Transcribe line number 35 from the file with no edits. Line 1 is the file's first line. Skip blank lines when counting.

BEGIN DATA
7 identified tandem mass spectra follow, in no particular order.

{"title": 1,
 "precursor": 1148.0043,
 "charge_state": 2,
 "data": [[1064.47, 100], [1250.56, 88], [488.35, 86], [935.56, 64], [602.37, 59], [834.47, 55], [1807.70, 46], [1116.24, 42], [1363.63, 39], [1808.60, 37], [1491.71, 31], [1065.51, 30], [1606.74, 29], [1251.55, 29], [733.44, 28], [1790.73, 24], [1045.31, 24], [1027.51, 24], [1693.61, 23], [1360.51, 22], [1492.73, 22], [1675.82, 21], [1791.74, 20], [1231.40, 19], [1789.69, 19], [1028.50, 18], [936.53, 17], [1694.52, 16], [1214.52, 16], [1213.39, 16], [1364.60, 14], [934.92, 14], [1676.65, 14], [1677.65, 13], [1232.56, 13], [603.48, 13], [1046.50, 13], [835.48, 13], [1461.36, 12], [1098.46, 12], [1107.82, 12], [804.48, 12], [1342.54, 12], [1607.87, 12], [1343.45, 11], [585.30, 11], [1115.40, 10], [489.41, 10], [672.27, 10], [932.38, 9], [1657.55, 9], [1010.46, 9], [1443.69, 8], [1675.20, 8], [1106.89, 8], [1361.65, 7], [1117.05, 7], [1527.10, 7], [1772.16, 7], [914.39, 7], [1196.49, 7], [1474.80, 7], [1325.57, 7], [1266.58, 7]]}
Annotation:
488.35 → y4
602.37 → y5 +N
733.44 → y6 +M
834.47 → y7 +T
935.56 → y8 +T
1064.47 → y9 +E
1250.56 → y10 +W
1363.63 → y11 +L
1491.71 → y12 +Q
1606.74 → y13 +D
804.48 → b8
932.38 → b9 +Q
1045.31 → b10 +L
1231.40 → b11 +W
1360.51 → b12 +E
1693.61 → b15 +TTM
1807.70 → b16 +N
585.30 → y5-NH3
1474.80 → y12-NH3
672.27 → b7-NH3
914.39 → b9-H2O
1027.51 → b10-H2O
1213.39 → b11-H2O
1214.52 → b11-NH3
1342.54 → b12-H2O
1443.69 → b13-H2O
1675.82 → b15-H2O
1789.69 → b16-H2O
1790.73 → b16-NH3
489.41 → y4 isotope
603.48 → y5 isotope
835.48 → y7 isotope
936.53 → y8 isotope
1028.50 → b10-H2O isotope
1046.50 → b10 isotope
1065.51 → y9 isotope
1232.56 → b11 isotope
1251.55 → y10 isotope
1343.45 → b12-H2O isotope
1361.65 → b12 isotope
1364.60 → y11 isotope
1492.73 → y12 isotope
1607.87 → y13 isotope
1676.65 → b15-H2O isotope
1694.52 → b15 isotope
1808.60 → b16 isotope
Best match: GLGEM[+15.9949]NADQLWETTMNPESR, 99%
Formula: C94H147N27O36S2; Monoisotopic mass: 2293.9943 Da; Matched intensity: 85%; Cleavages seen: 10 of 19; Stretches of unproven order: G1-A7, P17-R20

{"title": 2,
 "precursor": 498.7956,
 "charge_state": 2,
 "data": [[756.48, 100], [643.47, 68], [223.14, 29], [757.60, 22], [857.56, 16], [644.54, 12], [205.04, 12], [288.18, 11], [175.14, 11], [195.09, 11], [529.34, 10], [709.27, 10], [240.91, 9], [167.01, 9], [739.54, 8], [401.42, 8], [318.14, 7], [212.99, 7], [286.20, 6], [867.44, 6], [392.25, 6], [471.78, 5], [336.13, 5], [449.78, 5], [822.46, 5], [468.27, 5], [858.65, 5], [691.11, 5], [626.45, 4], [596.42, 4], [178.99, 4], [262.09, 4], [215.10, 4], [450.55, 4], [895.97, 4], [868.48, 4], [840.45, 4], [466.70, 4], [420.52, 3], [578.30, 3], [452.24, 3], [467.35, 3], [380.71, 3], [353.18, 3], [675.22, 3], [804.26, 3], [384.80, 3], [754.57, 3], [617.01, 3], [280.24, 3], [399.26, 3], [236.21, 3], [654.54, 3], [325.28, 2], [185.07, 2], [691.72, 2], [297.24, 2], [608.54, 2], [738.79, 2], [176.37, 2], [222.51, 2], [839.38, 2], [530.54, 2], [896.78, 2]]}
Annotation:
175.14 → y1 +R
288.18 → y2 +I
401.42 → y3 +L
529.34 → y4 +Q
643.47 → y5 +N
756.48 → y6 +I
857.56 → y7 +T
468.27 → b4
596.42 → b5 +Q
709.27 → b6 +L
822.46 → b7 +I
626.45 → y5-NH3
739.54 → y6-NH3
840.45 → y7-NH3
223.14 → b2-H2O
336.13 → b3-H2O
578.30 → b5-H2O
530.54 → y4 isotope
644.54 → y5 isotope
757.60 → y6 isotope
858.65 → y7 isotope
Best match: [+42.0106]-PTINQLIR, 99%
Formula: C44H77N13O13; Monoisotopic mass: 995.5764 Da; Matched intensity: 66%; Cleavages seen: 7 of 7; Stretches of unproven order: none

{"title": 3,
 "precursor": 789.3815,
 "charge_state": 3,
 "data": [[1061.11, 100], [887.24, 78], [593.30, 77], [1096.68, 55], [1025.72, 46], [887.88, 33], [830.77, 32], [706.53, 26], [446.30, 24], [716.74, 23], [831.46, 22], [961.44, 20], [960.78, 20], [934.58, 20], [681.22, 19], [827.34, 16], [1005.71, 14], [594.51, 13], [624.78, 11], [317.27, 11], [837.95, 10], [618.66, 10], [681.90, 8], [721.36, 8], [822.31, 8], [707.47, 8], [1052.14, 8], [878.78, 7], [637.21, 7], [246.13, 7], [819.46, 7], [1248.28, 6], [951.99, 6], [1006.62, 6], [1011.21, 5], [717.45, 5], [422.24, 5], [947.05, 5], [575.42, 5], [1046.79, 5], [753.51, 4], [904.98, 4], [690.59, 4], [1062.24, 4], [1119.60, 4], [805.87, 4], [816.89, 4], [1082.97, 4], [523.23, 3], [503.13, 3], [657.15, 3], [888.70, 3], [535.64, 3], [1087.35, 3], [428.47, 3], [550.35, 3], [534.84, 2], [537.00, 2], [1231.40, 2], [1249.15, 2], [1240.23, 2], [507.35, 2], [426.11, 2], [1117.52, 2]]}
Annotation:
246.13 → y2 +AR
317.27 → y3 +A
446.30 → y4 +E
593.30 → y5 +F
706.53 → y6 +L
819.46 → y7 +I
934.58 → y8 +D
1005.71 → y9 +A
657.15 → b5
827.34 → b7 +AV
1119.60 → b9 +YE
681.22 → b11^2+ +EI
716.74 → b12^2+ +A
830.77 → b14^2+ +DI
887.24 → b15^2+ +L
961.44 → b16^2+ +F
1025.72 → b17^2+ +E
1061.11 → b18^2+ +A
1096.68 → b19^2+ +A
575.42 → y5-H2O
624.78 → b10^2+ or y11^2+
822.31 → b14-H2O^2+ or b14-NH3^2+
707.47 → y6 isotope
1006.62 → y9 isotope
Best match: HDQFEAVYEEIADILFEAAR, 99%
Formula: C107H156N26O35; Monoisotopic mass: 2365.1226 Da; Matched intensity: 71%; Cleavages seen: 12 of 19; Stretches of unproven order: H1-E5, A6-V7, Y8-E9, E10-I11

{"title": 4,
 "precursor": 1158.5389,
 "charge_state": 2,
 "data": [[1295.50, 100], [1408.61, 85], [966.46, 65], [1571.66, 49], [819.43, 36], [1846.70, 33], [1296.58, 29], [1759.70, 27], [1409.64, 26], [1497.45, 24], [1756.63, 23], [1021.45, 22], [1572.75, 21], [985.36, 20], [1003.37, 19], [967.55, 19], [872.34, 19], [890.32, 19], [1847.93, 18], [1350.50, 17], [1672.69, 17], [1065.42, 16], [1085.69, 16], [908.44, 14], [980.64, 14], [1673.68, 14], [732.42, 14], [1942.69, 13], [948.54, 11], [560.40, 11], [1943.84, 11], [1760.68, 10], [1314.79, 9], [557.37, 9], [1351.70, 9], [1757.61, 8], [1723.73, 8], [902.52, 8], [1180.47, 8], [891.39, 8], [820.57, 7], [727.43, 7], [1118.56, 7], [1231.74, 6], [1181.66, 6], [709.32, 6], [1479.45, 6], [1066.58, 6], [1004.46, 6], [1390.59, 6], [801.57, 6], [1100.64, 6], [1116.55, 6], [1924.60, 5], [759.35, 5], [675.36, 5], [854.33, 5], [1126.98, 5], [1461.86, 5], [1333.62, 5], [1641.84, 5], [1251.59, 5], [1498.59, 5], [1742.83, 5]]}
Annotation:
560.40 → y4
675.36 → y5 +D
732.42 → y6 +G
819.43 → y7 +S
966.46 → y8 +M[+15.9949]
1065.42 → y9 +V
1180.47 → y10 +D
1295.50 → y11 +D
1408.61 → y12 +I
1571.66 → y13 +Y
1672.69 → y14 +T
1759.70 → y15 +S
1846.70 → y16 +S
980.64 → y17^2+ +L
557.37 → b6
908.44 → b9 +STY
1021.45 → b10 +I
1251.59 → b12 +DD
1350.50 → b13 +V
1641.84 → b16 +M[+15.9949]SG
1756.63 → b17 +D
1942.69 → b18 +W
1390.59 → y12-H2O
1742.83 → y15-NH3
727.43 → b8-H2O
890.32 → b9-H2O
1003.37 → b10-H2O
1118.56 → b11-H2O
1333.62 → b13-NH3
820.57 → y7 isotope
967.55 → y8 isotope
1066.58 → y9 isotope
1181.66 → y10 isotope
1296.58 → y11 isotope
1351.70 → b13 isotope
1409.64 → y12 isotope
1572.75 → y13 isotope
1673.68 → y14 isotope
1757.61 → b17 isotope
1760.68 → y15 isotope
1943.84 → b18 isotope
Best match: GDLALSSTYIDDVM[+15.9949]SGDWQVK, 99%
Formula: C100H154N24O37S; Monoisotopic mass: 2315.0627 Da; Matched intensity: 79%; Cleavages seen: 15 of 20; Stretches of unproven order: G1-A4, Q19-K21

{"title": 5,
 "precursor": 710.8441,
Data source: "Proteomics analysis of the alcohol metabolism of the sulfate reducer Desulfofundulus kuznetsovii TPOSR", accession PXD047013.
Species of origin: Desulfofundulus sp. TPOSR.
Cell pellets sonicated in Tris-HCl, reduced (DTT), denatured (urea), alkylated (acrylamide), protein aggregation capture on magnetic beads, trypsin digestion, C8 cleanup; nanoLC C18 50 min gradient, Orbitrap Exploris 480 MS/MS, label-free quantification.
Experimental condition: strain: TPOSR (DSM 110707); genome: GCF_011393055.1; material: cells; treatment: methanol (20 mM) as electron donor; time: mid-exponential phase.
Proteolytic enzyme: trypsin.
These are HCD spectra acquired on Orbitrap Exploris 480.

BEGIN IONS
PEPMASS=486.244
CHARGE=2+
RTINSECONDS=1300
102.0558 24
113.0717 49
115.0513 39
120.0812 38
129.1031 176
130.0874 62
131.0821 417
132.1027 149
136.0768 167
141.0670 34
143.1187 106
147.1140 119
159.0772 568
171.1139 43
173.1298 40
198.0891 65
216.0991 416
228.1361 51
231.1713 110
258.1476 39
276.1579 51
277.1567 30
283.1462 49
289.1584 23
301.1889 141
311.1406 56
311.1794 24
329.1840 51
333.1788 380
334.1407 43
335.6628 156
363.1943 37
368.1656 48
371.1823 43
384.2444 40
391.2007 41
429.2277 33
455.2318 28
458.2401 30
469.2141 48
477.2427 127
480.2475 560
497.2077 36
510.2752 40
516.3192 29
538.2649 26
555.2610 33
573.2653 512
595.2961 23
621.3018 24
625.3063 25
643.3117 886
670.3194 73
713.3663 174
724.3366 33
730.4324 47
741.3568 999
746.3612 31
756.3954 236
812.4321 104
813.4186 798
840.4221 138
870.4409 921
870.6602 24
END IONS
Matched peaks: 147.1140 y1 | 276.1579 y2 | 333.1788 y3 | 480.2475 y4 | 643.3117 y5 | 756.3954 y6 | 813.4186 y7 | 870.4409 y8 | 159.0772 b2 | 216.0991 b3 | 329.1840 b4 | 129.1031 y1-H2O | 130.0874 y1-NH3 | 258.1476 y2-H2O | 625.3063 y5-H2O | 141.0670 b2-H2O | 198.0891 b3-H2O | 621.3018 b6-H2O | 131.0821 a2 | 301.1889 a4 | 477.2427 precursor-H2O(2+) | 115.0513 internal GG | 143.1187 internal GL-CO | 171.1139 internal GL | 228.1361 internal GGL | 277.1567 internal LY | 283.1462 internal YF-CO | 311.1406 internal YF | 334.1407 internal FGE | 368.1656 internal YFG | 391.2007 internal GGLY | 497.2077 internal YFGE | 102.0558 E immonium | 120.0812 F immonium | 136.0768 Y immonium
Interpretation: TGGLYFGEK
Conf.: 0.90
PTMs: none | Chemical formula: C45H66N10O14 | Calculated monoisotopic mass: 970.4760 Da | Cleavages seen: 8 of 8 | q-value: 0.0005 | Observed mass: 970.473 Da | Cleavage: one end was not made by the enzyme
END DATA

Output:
1790.73 → b16-NH3